We asked readers to submit memories and reflections about what Southern bugs — fireflies, cicadas, and others — mean to you. And y’all gave us some great stories. Here are some of them:
As a child, I would lose interest in fishing and fill an empty Pringles chip tube with fireflies. In this way, I could make my own flashlight. The glow of the beetles made the encroaching darkness of dusk less scary and more magical. I was cruel, too. I ripped off their glowing butts and smeared them on my fingers, wearing the innards of my victims like jewelry. It was out of admiration.
At home, I had a firefly toy, called a “Glo Worm.” When squeezed, the toy’s head would glow bright enough to light up dark corners on the way to the bathroom at night. Before I moved away from home for the last time, I got a tattoo of a firefly on my right forearm. I wanted to keep that borrowed luminescence of my childhood. I wanted something that made me less fearful of adventuring into the darkness.
—Sara Sneath, Louisiana
‘Keep your lamps trimmed and burning’
I’ve always loved the night time and the fireflies, cicadas and moths who inhabit it. I thought it was because I’m a night owl by nature, but a few years ago I started thinking about how Liberation happens at night. Night is when enslaved people could run for freedom. Night is when we take to the streets in protest. It’s when police stations burn. It’s when we get together to drink and dance and love each other. Night cloaks us when we need to be hidden. Cicadas drown out our sounds when we need to not be heard. And fireflies are like Spirit guides urging us on with a wink.
I have a tattoo of a moth and a lantern. I got it when I was going through a hard time and Liberation movements were the one thing giving me hope. I got that tattoo because I kept saying to myself, “Keep your lamps trimmed and burning.” It’s a line in the Bible, and I think it means stay ready. There’s a spiritual about it that says not to get weary because the old world is almost gone.
I like to think that’s what the night creatures are telling us. I like to think that white supremacy, capitalism, and patriarchy are the old world that’s almost gone. Here’s the Reverend Gary Davis singing that song.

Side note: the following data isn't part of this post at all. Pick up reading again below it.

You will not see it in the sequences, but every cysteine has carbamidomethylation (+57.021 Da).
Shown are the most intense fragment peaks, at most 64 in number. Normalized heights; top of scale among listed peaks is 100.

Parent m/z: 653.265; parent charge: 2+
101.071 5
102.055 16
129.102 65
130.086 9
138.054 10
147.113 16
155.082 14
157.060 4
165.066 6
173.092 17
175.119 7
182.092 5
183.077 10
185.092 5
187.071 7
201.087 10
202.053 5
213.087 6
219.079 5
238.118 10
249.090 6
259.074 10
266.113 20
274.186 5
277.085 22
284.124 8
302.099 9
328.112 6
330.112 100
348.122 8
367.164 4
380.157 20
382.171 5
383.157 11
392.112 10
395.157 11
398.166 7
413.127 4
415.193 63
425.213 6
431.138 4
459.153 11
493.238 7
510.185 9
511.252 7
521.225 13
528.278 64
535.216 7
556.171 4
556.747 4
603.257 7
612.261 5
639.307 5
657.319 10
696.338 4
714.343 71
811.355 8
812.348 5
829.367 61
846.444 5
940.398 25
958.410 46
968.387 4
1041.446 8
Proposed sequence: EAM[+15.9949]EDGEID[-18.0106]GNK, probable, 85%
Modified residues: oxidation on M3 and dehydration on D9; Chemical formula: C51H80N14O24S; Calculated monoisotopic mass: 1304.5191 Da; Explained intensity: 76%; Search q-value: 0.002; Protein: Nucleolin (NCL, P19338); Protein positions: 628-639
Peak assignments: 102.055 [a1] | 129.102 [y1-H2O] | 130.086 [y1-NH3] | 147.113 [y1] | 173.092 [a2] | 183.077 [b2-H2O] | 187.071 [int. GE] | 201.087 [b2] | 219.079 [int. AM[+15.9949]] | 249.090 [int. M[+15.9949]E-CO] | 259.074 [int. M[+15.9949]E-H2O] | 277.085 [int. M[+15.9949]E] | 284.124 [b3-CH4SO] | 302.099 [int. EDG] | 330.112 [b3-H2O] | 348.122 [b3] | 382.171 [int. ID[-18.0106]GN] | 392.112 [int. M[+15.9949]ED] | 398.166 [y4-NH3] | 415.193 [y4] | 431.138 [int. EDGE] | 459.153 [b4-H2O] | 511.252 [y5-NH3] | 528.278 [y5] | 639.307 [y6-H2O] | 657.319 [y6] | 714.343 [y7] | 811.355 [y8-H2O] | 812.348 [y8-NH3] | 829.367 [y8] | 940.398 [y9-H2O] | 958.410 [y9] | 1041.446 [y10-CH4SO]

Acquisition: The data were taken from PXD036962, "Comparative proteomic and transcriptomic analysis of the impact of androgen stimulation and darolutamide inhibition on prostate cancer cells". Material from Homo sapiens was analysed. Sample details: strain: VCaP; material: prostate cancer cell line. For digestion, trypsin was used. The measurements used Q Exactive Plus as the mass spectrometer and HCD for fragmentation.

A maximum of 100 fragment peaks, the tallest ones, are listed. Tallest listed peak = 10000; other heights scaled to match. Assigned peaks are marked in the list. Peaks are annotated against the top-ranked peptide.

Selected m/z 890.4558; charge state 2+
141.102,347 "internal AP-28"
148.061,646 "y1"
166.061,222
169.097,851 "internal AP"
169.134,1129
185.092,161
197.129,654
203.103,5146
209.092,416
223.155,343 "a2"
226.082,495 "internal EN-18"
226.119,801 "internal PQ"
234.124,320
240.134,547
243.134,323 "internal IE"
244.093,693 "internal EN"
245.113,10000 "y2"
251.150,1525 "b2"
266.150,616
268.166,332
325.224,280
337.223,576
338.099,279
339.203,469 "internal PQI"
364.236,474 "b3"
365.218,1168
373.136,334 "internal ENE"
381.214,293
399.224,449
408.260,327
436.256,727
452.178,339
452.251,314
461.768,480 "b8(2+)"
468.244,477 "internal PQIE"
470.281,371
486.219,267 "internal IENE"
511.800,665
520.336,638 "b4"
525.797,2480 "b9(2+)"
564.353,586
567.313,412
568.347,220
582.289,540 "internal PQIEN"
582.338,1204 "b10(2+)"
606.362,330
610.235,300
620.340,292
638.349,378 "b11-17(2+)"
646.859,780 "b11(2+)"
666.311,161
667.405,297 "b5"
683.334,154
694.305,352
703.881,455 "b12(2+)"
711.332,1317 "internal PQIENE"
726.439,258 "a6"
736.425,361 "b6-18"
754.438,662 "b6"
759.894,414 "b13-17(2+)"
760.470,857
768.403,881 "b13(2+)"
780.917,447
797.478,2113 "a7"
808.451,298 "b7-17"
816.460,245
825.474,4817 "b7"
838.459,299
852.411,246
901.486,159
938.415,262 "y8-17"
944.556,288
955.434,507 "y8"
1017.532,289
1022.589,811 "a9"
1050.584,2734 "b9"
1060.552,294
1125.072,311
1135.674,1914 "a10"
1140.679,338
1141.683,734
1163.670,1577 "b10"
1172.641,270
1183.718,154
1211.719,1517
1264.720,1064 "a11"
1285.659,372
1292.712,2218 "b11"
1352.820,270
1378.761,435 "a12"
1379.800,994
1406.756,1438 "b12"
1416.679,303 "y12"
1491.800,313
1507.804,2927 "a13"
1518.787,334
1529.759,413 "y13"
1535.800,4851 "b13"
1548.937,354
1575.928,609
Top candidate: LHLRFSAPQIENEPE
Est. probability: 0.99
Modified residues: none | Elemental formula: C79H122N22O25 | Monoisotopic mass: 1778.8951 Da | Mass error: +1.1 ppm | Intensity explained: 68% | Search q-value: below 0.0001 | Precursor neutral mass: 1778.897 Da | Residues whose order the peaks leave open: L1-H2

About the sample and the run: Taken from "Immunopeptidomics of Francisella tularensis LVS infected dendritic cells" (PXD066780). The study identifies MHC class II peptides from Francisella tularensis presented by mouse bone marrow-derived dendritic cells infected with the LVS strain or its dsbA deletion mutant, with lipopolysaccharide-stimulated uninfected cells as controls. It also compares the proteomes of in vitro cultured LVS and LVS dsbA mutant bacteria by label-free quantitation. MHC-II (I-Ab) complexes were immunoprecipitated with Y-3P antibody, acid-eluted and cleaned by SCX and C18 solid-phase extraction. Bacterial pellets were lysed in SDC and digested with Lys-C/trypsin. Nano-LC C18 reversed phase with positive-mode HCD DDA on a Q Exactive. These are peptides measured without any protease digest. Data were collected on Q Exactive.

— Anna Simonton
When I moved to Oregon almost eight years ago, I started calling home often, asking my mom to take the phone outside so I could hear the cicadas. During those years, I was speaking to my dad less and less. Those calls served as sonic care packages when I was feeling homesick, transporting me from my couch across the country to the barefoot North Carolina summer when he introduced me to the bugs I’ve come to love. Insect ASMR at its finest.
In the coming days and weeks, I’ll be asking my mom to dial me into their evening symphony. This year, I expect the sounds to feel more solemn than usual. It’ll be the first cicada swarm without my dad, who passed away a couple weeks before Christmas last year.
Fireflies will always remind me of falling in love.
With a place.
Two summers ago in steamy Memphis it happened like everyone said it would — when I least expected it.
One blind beer on Peabody Avenue turned into dinner down the street
Turned into a walk in Overton Park,
Turned into where have you been for 29 years?
When you know you know.
Holding hands in Midtown.
In your apartment.
On your porch.
Soaking in the thick June air, admiring those tiny flashes of light ushering dusk into night.
How could it possibly end here?
June fades into July and we are on fire.
It’s late, but there’s parking by the Mississippi River.
Little bugs light our way as we walk the bridge to Arkansas and back.
Our first trip of many.
You capture the moment.
Summer love forever.
“Louise ‘Coffee’ Worth was born in 1919 in South Boston, Virginia. In the spring of 2019, she shared this memory of the evening she and her brother released lightning bugs in the sanctuary of the Presbyterian church while their father, the minister, was leading a prayer meeting in the other room.” —Josina Guess, Bitter Southerner managing editor
‘He screamed, I screamed, the cicadas screamed.’